# Rust function to read the first line of a file, strip leading hashes and whitespace

I’m writing a Rust function for getting a title based on the first line of a file.

The files are written in Markdown, and the first line should be a heading that starts with one or more hashes, followed by some text. Examples:

# This is a top-level heading
## This is a second-level heading
#### Let's jump straight to the fourth-level heading


I want to throw away the leading hashes, discard any leading/trailing whitespace, and return the remaining string. Example outputs:

"This is a top-level heading"
"Let's jump straight to the fourth-level heading"


Assume that, for now, I’m not worried about edge cases like a first line that’s only whitespace and hashes, or a file whose first line is pathologically long.

This is the program I’ve written to do it:

use std::fs;
use std::path::PathBuf;

/// Get the title of a Markdown file.
///
/// Reads the first line of a Markdown file, strips any hashes and
/// leading/trailing whitespace, and returns the title.
fn title_string(path: PathBuf) -> String {

// Read the first line of the file into title.
let file = match fs::File::open(&path) {
Ok(file) => file,
Err(_) => panic!("Unable to read title from {:?}", &path),
};
let mut first_line = String::new();

// Where do the leading hashes stop?
let mut last_hash = 0;
for (idx, c) in first_line.chars().enumerate() {
if c != '#' {
last_hash = idx;
break
}
}

// Trim the leading hashes and any whitespace
let first_line: String = first_line.drain(last_hash..).collect();
let first_line = String::from(first_line.trim());

first_line
}

fn main() {
let title = title_string(PathBuf::from("./example.md"));
println!("The title is '{}'", title);
}


I’m fairly new to Rust, and I’m sure I’m doing stuff that isn’t as optimal or idiomatic as it could be. Particular questions:

• Is this idiomatic Rust?
• Is there a better way to strip leading characters from a string? I looked in the documentation for std::string::String and couldn’t see anything. The String::from() feels a bit inefficient.
• Is there anything unsafe that could easily crash (the panic! aside)?

1. Clippy returns a helpful suggestion:

warning: returning the result of a let binding from a block.
Consider returning the expression directly.
#[warn(let_and_return)] on by default
|>
|>     first_line
|>     ^^^^^^^^^^
note: this expression can be directly returned
|>
|>     let first_line = String::from(first_line.trim());
|>                      ^^^^^^^^^^^^^^^^^^^^^^^^^^^^^^^

2. Don't ignore Results by using let _ =! You should always return them or use expect or unwrap.

3. The loop could be simplified by using take_while:

let last_hash = first_line.chars().take_while(|&c| c == '#').count();

4. However, treating one character as one byte is a bad idea because strings are UTF-8 encoded. UTF-8 is a variable-length encoding. You can use char_indices instead.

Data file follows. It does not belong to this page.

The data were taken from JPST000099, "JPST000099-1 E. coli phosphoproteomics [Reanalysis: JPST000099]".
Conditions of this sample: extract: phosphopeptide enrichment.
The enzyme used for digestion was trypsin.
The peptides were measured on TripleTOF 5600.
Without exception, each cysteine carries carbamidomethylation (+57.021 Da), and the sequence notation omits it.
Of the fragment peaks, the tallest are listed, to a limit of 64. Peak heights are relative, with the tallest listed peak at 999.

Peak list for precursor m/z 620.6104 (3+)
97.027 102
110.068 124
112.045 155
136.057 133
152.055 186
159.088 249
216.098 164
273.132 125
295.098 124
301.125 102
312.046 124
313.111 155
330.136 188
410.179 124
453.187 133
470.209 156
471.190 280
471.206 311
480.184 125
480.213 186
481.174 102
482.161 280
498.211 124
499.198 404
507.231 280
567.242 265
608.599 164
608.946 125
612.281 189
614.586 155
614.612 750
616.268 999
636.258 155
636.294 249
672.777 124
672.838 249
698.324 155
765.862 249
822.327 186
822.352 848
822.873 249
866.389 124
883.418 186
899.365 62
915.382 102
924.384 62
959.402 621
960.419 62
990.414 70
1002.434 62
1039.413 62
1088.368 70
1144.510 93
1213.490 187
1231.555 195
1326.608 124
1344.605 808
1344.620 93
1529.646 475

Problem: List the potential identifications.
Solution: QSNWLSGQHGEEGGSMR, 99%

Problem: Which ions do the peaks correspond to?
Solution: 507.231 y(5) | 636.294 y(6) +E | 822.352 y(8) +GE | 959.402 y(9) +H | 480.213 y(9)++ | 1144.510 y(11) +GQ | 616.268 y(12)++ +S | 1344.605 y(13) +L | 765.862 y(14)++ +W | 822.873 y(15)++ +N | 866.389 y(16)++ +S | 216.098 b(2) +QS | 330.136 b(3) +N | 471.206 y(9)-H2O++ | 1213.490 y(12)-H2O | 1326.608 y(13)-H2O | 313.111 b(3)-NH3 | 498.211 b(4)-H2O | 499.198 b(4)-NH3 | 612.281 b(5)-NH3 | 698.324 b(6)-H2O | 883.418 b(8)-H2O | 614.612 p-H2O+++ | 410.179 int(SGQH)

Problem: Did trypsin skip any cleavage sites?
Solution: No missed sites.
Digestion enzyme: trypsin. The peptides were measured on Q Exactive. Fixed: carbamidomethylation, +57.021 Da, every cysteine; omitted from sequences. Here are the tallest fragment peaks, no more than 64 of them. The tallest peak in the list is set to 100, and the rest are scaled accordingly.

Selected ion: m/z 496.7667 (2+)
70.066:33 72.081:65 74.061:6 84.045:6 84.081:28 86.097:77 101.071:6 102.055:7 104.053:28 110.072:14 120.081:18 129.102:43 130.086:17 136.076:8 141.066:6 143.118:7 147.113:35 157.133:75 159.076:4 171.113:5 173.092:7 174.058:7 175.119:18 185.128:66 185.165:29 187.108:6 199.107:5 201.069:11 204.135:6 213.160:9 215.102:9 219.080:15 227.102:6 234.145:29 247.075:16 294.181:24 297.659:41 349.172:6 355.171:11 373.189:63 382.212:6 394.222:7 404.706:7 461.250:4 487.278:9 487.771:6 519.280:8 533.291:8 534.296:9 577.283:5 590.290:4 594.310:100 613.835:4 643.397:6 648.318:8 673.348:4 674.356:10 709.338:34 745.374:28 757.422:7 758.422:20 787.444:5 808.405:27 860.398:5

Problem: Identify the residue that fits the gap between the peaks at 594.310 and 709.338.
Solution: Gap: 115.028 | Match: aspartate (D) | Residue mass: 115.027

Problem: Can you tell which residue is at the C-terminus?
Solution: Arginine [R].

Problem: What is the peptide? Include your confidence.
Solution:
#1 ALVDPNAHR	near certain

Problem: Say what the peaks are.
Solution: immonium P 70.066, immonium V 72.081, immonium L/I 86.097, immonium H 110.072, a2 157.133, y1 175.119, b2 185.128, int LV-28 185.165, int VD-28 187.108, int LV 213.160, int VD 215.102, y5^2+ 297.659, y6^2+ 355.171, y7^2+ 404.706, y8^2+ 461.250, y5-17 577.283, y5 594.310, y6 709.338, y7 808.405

5. It's slightly more efficient to take a slice of the string, instead of drain and collect here. It avoids one extra allocation.

6. Change your function to accept any type that implements BufRead; this will allow you to write easier unit tests.

7. Actually add those unit tests!

8. There's no need to create a PathBuf, you aren't pushing path components on. You could just make a &Path, but most functions accept any type that can be converted to a Path (AsRef<Path>). &str implements that.

9. There's no need to take a reference to something being passed to println! or panic!. These macros automatically take a reference.

use std::fs;
use std::io::prelude::*;

/// Get the title of a Markdown file.
///
/// Reads the first line of a Markdown file, strips any hashes and
/// leading/trailing whitespace, and returns the title.
fn title_string<R>(mut rdr: R) -> String
{
let mut first_line = String::new();

// Where do the leading hashes stop?
let last_hash = first_line
.char_indices()
.skip_while(|&(_, c)| c == '#')
.next()
.map_or(0, |(idx, _)| idx);

// Trim the leading hashes and any whitespace
first_line[last_hash..].trim().into()
}

/// Read the first line of the file into title.
fn main() {
let path = "./example.md";

let file = match fs::File::open(path) {
Ok(file) => file,
Err(_) => panic!("Unable to read title from {}", path),
};

let title = title_string(buffer);

println!("The title is '{}'", title);
}

#[cfg(test)]
mod test {
use super::title_string;

#[test]
assert_eq!(title_string(b"# This is a top-level heading".as_ref()),
}

#[test]
assert_eq!(title_string(b"## This is a second-level heading".as_ref()),
}

#[test]
assert_eq!(title_string(b"#### Let's jump straight to the fourth-level heading".as_ref()),
"Let's jump straight to the fourth-level heading");
}
}


You should also investigate using a real Markdown parser to avoid nasty pitfalls.

• Thanks, this is really helpful! I’ve incorporated your suggestions, and fixed a bunch of other code at the same time. I’m using Hoedown to parse the Markdown properly – this function is just to give the files some human-readable names. :-) – alexwlchan Jul 16 '16 at 9:15
• @alexwlchan if you already are using a Markdown parser, can't you traverse the parsed file to find the first header and use that? – Shepmaster Jul 16 '16 at 13:47
• Yeah, that’s probably a better way to do it. I started with this function, and added the Markdown parser later – I should probably just scrap this function entirely, and use the parser instead. – alexwlchan Jul 16 '16 at 15:24

While this answer covers most of the points, I noticed it doesn't bring up the very useful method trim_matches and trim_left_matches.

Your main string logic can then be simplified to:

fn trim(string: &str) -> &str {
string.trim_left_matches('#').trim_matches(' ')
}